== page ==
In its Communications on “Artificial Intelligence for Europe” and “Coordinated Plan on Artificial Intelligence”, the Commission set out its strategy for AI, which aims to:

  • Boost the EU's technological and industrial capacity and AI uptake across the economy;
  • Prepare for socio-economic changes brought about by AI; and
  • Ensure an appropriate ethical and legal framework.

In line with the implementation of the strategy, and as discussed in our blogpost on 3 September, the European Commission’s High-Level Expert Group (HLEG) on AI has been tasked with developing draft AI Ethics Guidelines and Policy & Investment Recommendations. It has been working on both deliverables over the last number of months and held a series of workshops, in which the Firm has participated.

Its first deliverable, the AI Ethics Guidelines for Trustworthy AI, has been published in draft form and is open to public consultation until 18 January. Responses to the consultation must be made via the EU AI Alliance, a platform through which a broader group of stakeholders can feed into the work of the HLEG. Following the consultation, the final guidelines will be presented in March 2019 during the first annual assembly of the EU AI Alliance.

With the draft guidelines, the HLEG aims to set out a framework for Trustworthy AI by providing guidance for:

  • Ensuring that AI is developed, deployed and used with an ethical purpose (i.e. that it is human-centric, based on the EU's values and in line with the Charter of Fundamental Rights of the EU);
  • Realising Trustworthy AI as early as possible in the design phase, including by listing the requirements for Trustworthy AI (i.e. accountability, respect for privacy and robustness) and offering an overview of technical (traceability, auditability and explainability) and non-technical (regulation, standardisation and accountability) methods for its implementation; and
  • Assessing Trustworthy AI, by setting out a preliminary and non-exhaustive assessment list for its operationalisation as well as use-cases (these will be included in the final version of the guidelines).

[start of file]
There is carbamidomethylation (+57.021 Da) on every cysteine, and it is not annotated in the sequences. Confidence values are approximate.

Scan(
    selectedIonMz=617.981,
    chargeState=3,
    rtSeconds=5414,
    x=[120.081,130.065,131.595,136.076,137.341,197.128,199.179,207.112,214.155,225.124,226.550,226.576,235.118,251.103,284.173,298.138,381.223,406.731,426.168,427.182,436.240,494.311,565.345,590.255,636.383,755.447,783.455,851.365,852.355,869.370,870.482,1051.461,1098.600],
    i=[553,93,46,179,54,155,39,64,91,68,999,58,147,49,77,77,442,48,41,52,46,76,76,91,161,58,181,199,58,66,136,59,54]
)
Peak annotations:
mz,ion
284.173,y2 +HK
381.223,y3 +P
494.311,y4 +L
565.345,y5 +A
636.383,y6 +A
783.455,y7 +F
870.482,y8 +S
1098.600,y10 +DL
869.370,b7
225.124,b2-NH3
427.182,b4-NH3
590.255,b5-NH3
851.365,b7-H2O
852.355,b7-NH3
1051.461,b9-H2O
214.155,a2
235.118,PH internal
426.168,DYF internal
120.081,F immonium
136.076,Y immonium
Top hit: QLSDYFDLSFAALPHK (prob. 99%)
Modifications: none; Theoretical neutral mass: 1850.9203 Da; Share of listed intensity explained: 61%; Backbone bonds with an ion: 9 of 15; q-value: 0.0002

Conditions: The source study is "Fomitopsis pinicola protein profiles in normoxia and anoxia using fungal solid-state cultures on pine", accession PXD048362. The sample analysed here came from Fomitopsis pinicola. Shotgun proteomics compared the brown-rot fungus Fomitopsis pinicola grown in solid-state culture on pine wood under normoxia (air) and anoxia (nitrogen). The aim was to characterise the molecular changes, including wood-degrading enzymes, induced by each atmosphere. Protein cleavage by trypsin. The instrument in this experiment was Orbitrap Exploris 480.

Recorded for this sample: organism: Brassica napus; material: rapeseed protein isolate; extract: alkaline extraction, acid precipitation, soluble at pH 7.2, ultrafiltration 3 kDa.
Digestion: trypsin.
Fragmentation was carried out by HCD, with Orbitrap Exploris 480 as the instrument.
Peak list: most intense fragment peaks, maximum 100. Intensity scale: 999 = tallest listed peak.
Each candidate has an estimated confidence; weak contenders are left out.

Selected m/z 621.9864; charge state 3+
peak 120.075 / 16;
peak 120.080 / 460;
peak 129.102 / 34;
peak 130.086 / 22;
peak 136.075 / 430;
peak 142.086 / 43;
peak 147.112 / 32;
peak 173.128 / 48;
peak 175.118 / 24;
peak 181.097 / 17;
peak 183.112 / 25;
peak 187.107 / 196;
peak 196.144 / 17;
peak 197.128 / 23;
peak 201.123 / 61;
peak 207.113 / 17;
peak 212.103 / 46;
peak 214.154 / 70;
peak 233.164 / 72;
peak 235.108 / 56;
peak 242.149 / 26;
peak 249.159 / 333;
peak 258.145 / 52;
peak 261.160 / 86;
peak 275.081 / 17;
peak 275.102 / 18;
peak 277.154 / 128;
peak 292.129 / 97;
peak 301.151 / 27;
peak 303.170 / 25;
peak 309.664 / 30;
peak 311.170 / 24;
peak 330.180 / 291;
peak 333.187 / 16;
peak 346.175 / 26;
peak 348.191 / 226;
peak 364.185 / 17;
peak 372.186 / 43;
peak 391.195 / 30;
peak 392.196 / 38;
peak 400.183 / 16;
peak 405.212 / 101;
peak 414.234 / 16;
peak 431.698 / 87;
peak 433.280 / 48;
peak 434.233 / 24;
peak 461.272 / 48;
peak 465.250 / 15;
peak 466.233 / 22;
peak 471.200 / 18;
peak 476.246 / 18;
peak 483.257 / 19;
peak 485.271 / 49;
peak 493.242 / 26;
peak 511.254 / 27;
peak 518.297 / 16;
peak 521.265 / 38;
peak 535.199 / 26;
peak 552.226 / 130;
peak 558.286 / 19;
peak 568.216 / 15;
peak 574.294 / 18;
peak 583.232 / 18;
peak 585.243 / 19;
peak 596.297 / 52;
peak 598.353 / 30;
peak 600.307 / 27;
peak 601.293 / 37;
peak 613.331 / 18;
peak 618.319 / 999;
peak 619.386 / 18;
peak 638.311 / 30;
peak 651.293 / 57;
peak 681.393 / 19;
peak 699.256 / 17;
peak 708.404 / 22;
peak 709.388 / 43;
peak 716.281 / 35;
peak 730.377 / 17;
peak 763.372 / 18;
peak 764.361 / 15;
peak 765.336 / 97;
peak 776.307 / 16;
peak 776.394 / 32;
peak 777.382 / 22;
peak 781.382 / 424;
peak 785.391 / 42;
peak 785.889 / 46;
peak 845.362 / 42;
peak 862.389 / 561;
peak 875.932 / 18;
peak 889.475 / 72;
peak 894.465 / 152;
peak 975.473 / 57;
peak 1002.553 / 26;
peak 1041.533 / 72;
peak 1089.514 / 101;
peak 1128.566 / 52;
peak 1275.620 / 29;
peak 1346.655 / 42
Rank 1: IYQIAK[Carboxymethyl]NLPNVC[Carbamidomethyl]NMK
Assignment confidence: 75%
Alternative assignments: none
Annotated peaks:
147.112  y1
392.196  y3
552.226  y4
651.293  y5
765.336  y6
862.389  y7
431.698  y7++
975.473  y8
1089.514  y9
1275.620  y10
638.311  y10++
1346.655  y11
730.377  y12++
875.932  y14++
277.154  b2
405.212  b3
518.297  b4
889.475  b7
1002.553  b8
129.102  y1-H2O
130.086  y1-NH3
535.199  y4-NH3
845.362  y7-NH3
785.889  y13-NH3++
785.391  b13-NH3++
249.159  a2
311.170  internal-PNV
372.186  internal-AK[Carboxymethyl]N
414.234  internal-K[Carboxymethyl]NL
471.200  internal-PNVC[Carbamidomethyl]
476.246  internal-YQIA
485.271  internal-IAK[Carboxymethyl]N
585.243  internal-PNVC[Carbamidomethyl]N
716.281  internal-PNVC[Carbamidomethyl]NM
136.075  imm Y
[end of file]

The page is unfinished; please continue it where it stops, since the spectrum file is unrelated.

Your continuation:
An earlier leaked draft of the guidelines contained “Red Lines for the application of AI”, namely a non-exhaustive list of applications of AI which “should not happen on EU-territory”. Interestingly, the draft guidelines published instead address “critical concerns raised by AI” and note that the HLEG “did not reach agreement on the extent to which the areas as formulated here below raise concerns. We are thus asking specific input on this point from those partaking in the stakeholder consultation”. The applications of critical concern listed in the published draft guidelines include identification without consent, covert AI systems, normative & mass citizen scoring without consent and Lethal Autonomous Weapons Systems (LAWS).

As alluded to above, the final guidelines will contain use cases, together with a tailored assessment list, for healthcare diagnose and treatment, autonomous driving, insurance premiums and profiling & law enforcement. Stakeholders are invited specifically to share their thoughts on each of the four use cases and, in particular, the sensitivities that they bring forth.

It is worth mentioning that the HLEG is clear in stating that the guidelines “are not intended as a substitute to any form of policymaking or regulation […] nor do they aim to deter the introduction thereof”. The HLEG’s second deliverable, the Policy & Investment Recommendations, will be published in May 2019 and will certainly inform the direction of the Commission’s next legislative mandate (2019 – 2024).

While these guidelines therefore do not intend to take the place of regulatory action, it is clear that the EU aims to leverage its ethical approach to AI to enable its global competitiveness. Indeed, they are addressed to all stakeholders developing, deploying or using AI, they aim to foster discussion on an ethical framework for AI at a global level and they will ultimately contain a mechanism allowing stakeholders to endorse them. Furthermore, the draft guidelines argue that this process “allows Europe to position itself as a leader in cutting-edge, secure and ethical AI. Only by ensuring trustworthiness will European citizens fully reap AI’s benefits.”